If it could be wiped, I wiped it.
If it could be disinfected, I disinfected it.
If it could be scrubbed, I scrubbed it to within an inch of its life.
If it could be squeezed out of a rodent's behind, I attacked it with no less than seven different exclamations of disgust and no less than five different cleaning products. “Kills 99% of bacteria” read one label. “Hmmm.” I thought. “That’s not going to do. Better get another couple of products in here.”
Yes, today was my Major Classroom Cleaning Day. I’m a week away from the first day of school and spent many hours today wielding Goo Gone, cleaning spray, nail polish remover, white board cleaner, sponges, rags, paper towels, and cleaning wipes.
Dust, stray tape, pencil marks, crayon streaks, label residue, mouse poop, sticky blobs—you name it, I conquered it. When I had finished with all the hard surfaces, I rounded up all of the pillowcases, rag rugs, and fabric shelf covers in the classroom and headed home to hit the laundry room. On the way out I stopped in to check in on another teacher who had spent the afternoon in a similar cleaning frenzy.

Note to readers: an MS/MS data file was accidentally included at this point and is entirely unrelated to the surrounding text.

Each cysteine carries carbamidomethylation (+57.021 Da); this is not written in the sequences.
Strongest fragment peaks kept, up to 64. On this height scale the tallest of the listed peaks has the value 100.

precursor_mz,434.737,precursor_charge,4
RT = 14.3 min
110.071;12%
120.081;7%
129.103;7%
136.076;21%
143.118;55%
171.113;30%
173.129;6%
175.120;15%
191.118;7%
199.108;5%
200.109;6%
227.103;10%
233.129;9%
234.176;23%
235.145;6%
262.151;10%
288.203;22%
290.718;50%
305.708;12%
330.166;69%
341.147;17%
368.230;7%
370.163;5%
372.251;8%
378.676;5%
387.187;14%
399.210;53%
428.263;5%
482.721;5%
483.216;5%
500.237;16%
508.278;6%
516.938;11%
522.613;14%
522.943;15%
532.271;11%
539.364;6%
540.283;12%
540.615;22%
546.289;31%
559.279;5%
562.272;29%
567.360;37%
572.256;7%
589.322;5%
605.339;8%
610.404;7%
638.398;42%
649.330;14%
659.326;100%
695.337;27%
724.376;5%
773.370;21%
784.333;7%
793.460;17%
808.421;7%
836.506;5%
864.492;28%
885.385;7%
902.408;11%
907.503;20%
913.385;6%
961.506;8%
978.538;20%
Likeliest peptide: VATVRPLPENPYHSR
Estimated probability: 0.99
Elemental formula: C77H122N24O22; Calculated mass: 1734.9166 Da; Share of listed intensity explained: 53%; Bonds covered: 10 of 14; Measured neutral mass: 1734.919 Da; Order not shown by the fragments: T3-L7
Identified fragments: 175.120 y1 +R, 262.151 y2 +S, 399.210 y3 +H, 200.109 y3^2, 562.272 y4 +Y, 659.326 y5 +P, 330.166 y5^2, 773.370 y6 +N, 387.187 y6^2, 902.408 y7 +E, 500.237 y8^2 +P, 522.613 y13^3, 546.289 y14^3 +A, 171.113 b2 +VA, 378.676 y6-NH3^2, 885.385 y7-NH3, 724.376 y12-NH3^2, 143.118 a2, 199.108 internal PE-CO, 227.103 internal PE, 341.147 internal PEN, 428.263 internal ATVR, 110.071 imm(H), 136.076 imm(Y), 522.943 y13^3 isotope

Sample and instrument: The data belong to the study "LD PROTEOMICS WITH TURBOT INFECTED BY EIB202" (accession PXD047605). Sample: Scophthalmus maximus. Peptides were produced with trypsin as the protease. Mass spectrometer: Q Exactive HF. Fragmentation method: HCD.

“Wait—you’re washing your stuffed animals?” I asked, eyeing a bag of fur. I guess I had thought that plush alligators were somehow immune to the layer of grime that accumulated everywhere else in the classroom. As images of sneezes, nose-picking, jellied fingers, and pencil shavings flashed through my head, I calculated that I had never. Actually. Ever. Washed those stuffed animals. Ever. And some of them I’ve had for 10 years.
At home, I crammed heaping armfuls into the two industrial sized machines in my apartment’s laundry room. Who knew that stuffed animals could just be…washed in the washing machine? And who knew that the kangaroo’s belly was actually white and not a dull gray?
Tomorrow everything in the room will be multiple shades lighter than it started off today, and closer to being ready for the first day of school. I plan to request that the children refrain from sneezing, nose-picking, eating, and sharpening pencils until at least the second day.